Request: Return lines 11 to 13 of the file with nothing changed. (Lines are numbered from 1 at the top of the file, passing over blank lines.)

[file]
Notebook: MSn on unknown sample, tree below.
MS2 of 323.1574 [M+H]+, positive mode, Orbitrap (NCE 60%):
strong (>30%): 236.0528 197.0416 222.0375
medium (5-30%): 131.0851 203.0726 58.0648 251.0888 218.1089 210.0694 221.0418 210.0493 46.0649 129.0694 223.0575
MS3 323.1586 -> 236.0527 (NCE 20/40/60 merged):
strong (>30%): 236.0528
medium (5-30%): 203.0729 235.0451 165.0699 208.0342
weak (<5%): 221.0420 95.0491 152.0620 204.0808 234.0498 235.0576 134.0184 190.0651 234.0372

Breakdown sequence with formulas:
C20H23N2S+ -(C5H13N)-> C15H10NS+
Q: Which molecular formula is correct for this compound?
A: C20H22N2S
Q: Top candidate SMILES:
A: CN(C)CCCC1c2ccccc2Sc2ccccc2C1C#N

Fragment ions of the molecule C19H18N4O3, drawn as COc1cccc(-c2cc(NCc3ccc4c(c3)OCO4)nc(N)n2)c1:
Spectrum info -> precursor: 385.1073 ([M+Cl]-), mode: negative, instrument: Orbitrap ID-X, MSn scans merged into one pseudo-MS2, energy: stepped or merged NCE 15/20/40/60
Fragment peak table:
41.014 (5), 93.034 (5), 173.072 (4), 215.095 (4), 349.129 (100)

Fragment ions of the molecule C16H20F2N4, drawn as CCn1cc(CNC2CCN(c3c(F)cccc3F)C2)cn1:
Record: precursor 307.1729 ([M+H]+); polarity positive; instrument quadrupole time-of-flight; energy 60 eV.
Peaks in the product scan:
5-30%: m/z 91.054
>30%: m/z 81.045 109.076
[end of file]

Q: Which molecular formula is correct for this compound?
A: C20H22N2S
Q: Top candidate SMILES: